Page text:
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21 April 2016
Honourable Shri Narendra Modi (Personal Attention)
Prime Minister of India
7 Race Course Road
New Delhi 110 003
Honourable Prime Minister:
You must be aware that Indian roads have the highest road fatalities in the world.
During 2015, there were 1.5 lakh road deaths, which is about 400 deaths a day or one
death every 3.6 minutes. According to statistics on road accidents, almost one-third of
the total fatalities were reported on national highways. This simply is not acceptable.
I am suggesting a very simple, common sense solution which will go a long way to
tame the killer traffic on our multilane highways. If you are really serious, the PMO
can issue the order today; it does not require any feedback from bureaucrats or
technocrats or any revision to the current Road Safety Act.

Background: Lack of Driving Lane Discipline and Enforcement

On multilane highways such as National Highway 8 (Jaipur-Ajmer Road with 6
lanes), I had challenged the National Highway Authority of India (NHAI) through
RTI as to why as a car driver I should pay the toll tax when there is no right-of-way
for me on any of the three lanes in either direction. All trucks/buses are plying in the
central lane and overtake each other in the right lane thus blocking my way
completely because legally I cannot overtake them from the left lane, and it is also
dangerous. See the typical situation in Photograph 1. Therefore, I have to drive in a
zigzag, illegal fashion like a stunt driver around these hurdles called trucks. This
leads to serious accidents.

Photograph 1. Heavy vehicles plying in the middle and right lanes 6-lane NH 8

On my RTI appeal, the Central Information Commission (CIC) of India gave a ruling
in my favour despite the presence of NHAI General Managers at the hearing. You can
see the CIC judgment dated 15 April 2009 at the following link:
The CIC rightly directed the NHAI to enforce the driving lane discipline on this
highway within 3 months. Although more than 7 years have passed, NHAI still has to
act. Sab chalta hai. We have similar situation on our 4-lane highways like NH 11
Jaipur- Agra Road where the trucks are plying on the right lane rather than in the left
lane, forcing cars to overtake illegally from the left lane which is also dangerous
(Photograph 2).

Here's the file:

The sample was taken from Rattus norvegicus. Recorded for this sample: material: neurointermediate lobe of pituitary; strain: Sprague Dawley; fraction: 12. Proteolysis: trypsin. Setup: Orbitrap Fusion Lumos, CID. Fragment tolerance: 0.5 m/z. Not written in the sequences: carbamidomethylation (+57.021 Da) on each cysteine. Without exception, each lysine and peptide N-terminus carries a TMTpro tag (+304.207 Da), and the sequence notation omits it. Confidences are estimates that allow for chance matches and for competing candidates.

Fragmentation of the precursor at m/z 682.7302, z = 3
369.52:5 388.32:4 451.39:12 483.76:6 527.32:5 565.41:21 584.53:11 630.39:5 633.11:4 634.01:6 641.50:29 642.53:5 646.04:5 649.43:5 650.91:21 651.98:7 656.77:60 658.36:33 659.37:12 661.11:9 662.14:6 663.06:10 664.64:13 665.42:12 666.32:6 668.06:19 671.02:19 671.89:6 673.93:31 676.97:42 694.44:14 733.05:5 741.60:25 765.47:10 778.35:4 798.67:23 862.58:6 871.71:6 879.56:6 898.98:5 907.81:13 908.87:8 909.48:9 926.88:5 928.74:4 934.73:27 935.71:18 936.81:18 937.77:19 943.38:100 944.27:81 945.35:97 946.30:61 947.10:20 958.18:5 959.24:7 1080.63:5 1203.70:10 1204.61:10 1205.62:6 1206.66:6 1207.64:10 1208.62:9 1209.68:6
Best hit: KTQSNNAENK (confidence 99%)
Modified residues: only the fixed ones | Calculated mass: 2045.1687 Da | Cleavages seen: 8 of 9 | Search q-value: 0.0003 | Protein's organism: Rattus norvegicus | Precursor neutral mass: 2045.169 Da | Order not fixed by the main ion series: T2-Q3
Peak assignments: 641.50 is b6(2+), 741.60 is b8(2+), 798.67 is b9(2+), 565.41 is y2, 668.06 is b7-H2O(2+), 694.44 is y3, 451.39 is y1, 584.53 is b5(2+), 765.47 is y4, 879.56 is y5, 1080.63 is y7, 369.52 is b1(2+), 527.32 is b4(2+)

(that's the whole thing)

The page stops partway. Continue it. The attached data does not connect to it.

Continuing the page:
Photograph 2. Heavy vehicles plying in the right lane of 4-lane highway

Mr. Prime Minister, we simply have jungle raj in terms of lane use on our national
highways which carry about 40% of total traffic in India. If you can enforce the
driving lane discipline on our multilane highways, it will significantly reduce injuries
and deaths.
Solution Erection of Simple, Proper-Lane-Use Signs every 5 KM
Right now we do not have proper, simple traffic signs to educate the motoring public
especially the truck drivers. Either there are no signs or signs showing speed as the
criteria (such as slow traffic keep left) which is confusing because the truckers/buses
believe their speed in not slow.
You talk to 10 people in the Ministry of Road Transport and Highways (MORTH) or
the National Highway Authority of India (NHAI); you will get 10 different answers to
the proper lane use. I have done it. There is total confusion. What do we expect from
the State Police who is supposed to implement the traffic rules?

The simple solution to this problem is to put simple traffic signs every 5 km on
multilane national highways showing a truck in the left lane and car in the right
lane. That's the answer. The PMO has to put its foot down to get these signs erected
by NHAI on an urgent basis. Time is of essence because lives are being lost every
single day. Two examples of traffic signs prepared by my artist niece, Damini Rathore
for 4-lane and 6-lane highway are shown in Figures 1 and 2. I would like to know:
what is the problem in doing so. If there is any problem what is the alternate?

Figure 1. Road sign for 4-lane highway

Figure 2. Road sign for 6-lane highway

Mr. Prime Minister, only you can get this humble suggestion implemented in India.
Please ask PMO to issue the order to NHAI today. It is just common sense. Again,
there is no need to revise the Road Safety Act. You are the last hope to tame the
killer traffic on our multilane highways!
Yours faithfully,
Prof. Prithvi Singh Kandhal
Karanpura House, 50 Raj Bhawan Rd.

Civil Lines, Jaipur 302 006
American roads are good not because America is rich, but America is rich
because American roads are good.
- John F. Kennedy
Those who resist change will become irrelevant in the 21st Century.
Narendra Modi


Prof. Prithvi Singh Kandhal is Associate Director Emeritus of the National Center for
Asphalt Technology (NCAT) based at Auburn University, Alabama, U.S.A. NCAT is
the largest asphalt (bitumen) road technology center in the world. Prior to joining
NCAT in 1988, Prof. Kandhal served as Chief Asphalt Road Engineer of the
Pennsylvania Department of Transportation for 17 years.
He has served as President, International Association of Asphalt Paving Technologists
(with members from all continents of the world); Chairman, American Society for
Testing and Materials (ASTM) International Committee on Road Paving Standards;
and Chairman, US Transportation Research Board Committee on Asphalt Roads.
Recently, he has developed many new standards for the Indian Roads Congress.
In August 2011, Prof. Kandhal was inducted on the Wall of Honour established at
the largest asphalt road research center in the United States. In April 2012, he
received the Lifetime Achievement Award in Asphalt Road Technology from the
International Association of Asphalt Paving Technologists during their annual
banquet held in Austin, Texas, USA.